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Re: Can I get a mortgage if retiring?

Post by MP123 »

serbeer wrote: Tue Jul 24, 2018 7:19 pm
Bogle_Bro wrote: Fri Jul 20, 2018 10:16 pm I'm a lender at one of Chase/wf/boa.

... Written over 200 conventional mortgages in the last 12 months...

Written Zero asset depletion loans. Very hard to get those done. Need several million to even have a shot.

For a conventional investment property loan you need 20% down and debt to income ratio most likely under 45%
Interesting. Why do you call it "Zero Asset Depletion"? Never heard the term before. Zero would usually mean that no asset depletion is expected. Is it different from Asset Depletion loans? If so, what benefit is there in qualifying for the former vs later? Thanks!
I'm guessing zero = none?

Otherwise it would be a great deal! :happy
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Re: Can I get a mortgage if retiring?

Post by Bogle_Bro »

MP123 wrote: Tue Jul 24, 2018 8:00 pm
serbeer wrote: Tue Jul 24, 2018 7:19 pm
Bogle_Bro wrote: Fri Jul 20, 2018 10:16 pm I'm a lender at one of Chase/wf/boa.

... Written over 200 conventional mortgages in the last 12 months...

Written Zero asset depletion loans. Very hard to get those done. Need several million to even have a shot.

For a conventional investment property loan you need 20% down and debt to income ratio most likely under 45%
Interesting. Why do you call it "Zero Asset Depletion"? Never heard the term before. Zero would usually mean that no asset depletion is expected. Is it different from Asset Depletion loans? If so, what benefit is there in qualifying for the former vs later? Thanks!
I'm guessing zero = none?

Otherwise it would be a great deal! :happy
Yeah sorry for the ambiguity. I meant no one at the bank can get asset depletion loans done at all because the formula is weighed down by several catches and earmarks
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Re: Can I get a mortgage if retiring?

Post by serbeer »

Got it--misunderstood your response, thanks for clarifying!
TIAX
Posts: 1398
Joined: Sat Jan 11, 2014 12:19 pm

Re: Can I get a mortgage if retiring?

Post by TIAX »

Bogle_Bro wrote: Tue Jul 24, 2018 8:28 pm Yeah sorry for the ambiguity. I meant no one at the bank can get asset depletion loans done at all because the formula is weighed down by several catches and earmarks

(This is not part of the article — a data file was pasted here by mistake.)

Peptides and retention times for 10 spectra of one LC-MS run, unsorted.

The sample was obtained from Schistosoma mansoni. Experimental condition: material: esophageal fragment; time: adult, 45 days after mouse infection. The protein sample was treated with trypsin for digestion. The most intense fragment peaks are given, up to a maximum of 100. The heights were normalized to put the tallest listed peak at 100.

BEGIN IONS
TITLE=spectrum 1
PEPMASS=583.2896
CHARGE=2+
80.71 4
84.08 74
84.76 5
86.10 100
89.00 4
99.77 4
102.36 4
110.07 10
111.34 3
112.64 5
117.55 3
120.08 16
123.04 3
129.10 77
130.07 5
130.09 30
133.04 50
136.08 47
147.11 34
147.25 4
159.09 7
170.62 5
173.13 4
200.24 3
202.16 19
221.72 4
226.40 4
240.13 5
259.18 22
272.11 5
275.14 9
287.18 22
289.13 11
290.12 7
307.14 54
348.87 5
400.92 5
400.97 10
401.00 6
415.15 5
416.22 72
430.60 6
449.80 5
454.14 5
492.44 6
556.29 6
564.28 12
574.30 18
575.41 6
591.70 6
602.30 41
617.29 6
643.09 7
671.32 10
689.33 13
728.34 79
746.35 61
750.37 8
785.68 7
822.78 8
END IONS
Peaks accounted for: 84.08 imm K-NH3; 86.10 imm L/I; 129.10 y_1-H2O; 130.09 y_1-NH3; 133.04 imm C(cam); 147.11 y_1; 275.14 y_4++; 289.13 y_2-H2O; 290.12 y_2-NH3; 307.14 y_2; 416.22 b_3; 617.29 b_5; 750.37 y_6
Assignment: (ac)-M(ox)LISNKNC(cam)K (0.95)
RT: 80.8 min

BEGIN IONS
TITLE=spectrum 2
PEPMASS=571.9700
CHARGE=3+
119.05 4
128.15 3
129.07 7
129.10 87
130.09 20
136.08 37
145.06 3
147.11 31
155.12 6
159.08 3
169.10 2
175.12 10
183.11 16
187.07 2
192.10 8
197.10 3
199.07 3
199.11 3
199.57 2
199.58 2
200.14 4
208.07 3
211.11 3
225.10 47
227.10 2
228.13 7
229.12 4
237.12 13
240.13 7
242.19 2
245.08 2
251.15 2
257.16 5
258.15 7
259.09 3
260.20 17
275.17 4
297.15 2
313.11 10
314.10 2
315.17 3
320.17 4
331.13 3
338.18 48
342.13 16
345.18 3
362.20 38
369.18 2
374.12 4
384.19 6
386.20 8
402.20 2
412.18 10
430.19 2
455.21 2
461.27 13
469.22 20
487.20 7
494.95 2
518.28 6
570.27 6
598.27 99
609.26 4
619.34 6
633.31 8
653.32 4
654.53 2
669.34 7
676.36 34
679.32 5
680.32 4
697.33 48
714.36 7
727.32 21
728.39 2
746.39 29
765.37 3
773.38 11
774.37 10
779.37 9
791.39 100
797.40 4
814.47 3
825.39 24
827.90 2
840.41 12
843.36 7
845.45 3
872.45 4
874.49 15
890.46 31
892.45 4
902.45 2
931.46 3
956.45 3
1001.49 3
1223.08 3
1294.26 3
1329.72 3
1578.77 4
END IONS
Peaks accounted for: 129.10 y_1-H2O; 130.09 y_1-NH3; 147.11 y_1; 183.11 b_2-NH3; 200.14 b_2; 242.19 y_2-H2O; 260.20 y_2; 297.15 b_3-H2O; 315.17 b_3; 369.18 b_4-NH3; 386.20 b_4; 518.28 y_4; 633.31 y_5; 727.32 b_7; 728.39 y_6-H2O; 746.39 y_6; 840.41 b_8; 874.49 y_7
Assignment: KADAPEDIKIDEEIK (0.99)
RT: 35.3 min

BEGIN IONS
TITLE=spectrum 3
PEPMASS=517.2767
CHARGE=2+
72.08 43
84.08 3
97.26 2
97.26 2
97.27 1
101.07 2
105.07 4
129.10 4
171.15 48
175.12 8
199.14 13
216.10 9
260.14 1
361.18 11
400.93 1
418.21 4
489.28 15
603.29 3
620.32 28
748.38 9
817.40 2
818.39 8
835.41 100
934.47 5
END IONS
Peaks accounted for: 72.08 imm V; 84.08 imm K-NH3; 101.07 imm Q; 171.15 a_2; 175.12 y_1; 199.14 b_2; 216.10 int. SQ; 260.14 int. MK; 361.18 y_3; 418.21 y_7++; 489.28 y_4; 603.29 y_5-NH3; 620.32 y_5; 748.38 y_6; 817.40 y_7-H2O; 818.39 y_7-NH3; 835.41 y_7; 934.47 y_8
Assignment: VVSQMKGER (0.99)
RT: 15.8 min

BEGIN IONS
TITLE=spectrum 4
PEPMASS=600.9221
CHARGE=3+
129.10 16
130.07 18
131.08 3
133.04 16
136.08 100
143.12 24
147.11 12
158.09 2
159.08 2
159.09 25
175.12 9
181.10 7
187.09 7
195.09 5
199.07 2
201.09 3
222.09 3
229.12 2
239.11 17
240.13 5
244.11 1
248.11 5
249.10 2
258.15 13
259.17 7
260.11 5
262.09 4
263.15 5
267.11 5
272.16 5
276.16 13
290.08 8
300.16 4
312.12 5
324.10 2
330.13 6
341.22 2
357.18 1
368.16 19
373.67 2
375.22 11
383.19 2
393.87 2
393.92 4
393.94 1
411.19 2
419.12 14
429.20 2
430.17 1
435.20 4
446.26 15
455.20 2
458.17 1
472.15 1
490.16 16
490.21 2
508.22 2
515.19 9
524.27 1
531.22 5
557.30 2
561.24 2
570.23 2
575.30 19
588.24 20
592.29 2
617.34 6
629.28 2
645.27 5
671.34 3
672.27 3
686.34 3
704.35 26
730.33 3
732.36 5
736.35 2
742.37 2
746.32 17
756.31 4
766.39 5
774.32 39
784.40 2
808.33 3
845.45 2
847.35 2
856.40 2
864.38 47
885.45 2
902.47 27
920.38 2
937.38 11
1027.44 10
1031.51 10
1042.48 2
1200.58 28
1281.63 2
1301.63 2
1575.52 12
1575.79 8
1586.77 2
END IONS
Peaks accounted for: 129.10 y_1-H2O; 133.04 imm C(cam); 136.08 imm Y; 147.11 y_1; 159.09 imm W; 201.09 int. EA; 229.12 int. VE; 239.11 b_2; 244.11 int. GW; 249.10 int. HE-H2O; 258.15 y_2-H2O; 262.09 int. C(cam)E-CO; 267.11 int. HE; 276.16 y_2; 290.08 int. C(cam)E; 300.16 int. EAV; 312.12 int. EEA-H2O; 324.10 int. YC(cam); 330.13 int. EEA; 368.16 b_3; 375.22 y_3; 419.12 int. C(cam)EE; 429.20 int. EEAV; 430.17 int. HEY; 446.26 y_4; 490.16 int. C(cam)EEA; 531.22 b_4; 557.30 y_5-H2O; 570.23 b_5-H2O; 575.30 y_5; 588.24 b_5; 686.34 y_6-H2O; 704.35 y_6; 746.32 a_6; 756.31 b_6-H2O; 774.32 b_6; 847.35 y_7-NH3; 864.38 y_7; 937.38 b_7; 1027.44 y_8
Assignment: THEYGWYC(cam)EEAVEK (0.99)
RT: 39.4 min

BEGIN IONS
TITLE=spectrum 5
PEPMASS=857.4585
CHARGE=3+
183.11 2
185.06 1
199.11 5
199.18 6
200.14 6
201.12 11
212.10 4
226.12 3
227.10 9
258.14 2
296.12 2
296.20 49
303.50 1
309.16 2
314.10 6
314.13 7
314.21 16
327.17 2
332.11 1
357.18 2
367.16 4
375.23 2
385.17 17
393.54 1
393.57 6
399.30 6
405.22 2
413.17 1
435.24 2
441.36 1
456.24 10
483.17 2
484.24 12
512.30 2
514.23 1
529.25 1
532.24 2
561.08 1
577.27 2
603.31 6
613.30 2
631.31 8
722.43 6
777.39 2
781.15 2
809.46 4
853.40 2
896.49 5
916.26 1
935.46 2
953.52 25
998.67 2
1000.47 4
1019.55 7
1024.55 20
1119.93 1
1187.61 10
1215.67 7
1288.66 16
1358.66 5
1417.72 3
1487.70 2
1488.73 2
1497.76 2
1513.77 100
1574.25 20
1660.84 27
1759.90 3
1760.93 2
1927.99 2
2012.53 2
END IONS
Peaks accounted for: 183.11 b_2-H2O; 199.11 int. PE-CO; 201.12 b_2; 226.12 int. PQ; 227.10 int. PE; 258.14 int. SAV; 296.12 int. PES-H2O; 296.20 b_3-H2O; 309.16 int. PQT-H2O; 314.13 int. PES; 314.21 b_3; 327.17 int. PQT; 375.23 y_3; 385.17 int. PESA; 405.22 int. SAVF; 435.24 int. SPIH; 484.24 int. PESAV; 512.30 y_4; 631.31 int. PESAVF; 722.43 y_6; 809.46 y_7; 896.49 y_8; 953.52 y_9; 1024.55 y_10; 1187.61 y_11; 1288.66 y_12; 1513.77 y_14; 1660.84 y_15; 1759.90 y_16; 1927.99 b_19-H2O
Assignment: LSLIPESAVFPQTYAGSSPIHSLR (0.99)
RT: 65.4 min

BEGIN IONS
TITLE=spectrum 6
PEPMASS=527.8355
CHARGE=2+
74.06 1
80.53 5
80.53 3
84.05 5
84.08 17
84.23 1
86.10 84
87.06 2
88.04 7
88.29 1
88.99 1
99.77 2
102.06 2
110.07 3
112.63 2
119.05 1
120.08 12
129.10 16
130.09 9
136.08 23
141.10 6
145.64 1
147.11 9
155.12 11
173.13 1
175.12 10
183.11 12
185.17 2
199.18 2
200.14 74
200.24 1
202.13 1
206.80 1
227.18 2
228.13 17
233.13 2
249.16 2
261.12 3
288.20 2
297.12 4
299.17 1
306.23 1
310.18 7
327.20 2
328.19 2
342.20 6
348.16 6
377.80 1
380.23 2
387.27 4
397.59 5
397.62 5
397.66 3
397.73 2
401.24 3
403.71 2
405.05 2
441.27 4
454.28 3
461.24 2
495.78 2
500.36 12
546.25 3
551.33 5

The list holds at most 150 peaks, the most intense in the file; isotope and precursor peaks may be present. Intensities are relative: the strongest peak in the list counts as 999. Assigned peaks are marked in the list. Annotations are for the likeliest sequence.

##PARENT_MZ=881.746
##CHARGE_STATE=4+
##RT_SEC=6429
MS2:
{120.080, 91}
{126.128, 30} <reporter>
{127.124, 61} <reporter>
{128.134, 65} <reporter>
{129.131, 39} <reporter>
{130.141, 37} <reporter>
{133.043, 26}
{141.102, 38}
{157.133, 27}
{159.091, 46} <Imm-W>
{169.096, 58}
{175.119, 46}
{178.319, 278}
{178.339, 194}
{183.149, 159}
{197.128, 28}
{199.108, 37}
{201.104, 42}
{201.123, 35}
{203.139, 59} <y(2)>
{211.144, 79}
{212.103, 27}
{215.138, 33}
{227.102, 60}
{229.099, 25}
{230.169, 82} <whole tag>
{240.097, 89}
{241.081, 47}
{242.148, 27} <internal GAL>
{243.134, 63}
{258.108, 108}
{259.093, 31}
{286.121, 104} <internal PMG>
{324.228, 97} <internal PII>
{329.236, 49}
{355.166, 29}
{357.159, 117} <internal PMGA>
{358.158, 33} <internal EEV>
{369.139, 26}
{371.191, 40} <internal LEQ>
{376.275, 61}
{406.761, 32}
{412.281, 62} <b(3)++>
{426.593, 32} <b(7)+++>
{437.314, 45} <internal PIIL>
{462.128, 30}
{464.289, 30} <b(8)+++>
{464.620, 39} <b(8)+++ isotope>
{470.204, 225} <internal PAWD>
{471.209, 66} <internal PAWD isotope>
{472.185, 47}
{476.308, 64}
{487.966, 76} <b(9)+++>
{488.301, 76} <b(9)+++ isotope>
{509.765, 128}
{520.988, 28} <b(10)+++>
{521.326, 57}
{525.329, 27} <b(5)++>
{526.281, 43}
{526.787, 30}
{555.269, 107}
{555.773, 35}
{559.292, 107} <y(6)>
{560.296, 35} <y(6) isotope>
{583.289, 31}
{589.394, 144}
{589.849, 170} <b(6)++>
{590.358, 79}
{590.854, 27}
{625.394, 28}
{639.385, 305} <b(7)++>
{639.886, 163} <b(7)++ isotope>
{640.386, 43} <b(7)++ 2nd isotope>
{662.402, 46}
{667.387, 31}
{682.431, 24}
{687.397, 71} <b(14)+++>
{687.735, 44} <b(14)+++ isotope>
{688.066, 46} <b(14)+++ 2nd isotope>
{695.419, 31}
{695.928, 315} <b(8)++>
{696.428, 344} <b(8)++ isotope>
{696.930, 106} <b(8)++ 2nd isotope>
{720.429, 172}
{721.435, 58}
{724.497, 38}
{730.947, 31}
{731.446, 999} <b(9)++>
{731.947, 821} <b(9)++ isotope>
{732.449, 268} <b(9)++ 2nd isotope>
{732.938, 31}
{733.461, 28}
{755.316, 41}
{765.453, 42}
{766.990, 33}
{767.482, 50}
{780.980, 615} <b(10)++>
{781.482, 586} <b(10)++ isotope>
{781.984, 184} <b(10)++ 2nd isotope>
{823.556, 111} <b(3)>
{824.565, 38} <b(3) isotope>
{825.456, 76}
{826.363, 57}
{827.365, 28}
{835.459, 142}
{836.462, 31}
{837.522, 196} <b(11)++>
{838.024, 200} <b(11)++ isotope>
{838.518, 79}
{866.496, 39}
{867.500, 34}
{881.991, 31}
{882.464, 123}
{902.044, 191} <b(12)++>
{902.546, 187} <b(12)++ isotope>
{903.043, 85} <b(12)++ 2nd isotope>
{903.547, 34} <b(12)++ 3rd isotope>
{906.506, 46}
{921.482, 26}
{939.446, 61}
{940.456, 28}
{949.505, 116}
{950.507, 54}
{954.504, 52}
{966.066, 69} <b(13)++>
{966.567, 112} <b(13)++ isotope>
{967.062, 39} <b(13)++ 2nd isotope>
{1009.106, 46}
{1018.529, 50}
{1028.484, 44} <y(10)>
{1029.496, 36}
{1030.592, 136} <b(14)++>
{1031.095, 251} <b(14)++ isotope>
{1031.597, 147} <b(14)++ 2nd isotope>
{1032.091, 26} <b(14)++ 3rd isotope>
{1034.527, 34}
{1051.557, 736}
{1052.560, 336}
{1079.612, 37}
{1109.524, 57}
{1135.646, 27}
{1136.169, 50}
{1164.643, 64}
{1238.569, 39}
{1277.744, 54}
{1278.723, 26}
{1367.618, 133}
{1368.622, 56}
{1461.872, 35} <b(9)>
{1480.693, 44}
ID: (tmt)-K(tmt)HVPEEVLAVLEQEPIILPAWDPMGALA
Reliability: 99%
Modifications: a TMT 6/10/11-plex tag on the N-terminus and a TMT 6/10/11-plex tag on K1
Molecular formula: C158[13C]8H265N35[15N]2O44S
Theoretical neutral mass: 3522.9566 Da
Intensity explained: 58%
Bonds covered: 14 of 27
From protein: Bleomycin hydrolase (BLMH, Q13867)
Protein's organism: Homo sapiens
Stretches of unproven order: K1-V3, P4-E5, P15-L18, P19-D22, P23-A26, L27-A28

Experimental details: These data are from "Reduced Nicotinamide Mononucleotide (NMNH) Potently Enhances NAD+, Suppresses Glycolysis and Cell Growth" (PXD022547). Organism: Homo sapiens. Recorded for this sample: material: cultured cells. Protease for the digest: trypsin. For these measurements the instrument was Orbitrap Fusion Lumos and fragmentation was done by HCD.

What are the catches/earmarks? Do you agree with them?
Bogle_Bro
Posts: 185
Joined: Sat Mar 31, 2018 11:43 am
Location: Frisco Texas, Mortgage Banker & Attorney

Re: Can I get a mortgage if retiring?

Post by Bogle_Bro »

TIAX wrote: Wed Jul 25, 2018 9:33 am
Bogle_Bro wrote: Tue Jul 24, 2018 8:28 pm Yeah sorry for the ambiguity. I meant no one at the bank can get asset depletion loans done at all because the formula is weighed down by several catches and earmarks
What are the catches/earmarks? Do you agree with them?
I hate the formulas because they make the program overly complicated and disqualify everyone except unicorns.

Let's say you have 5.15m in stocks and bonds today.

To be conservative, the bank starts the calculation by slashing that number by 30%.

Now you have 3.6m.

Then they divide that amount by 30 years (360 months) to calculate qualifying income , even if you want a 15yr loan.

So now you're down to 10 grand a month , or 120k yr.

DTI needs to be under 45%, or 4500/mo for our illustration.

Most folks with that many liquid assets have significantly higher than 4500 a month in total credit obligations and property expenses (hoa, inurance, property tax, mortgages)


In most cases you can't add asset depletion and regular cash flow income together, you have to choose. So no 10k penision & part time income + 10k asset depletion for 20k qualifying income... It's one or the other.


These rules have been similar at every bank I've worked for (major banks & small private lenders)

Credit unions are likely more flexible, though.
jayoco
Posts: 21
Joined: Tue Jan 05, 2016 6:01 pm

Re: Can I get a mortgage if retiring?

Post by jayoco »

Yeah...

During my process I found that some banks will look at the dividend and interest INCOME thrown off by the portfolio and use that to determine your eligibility.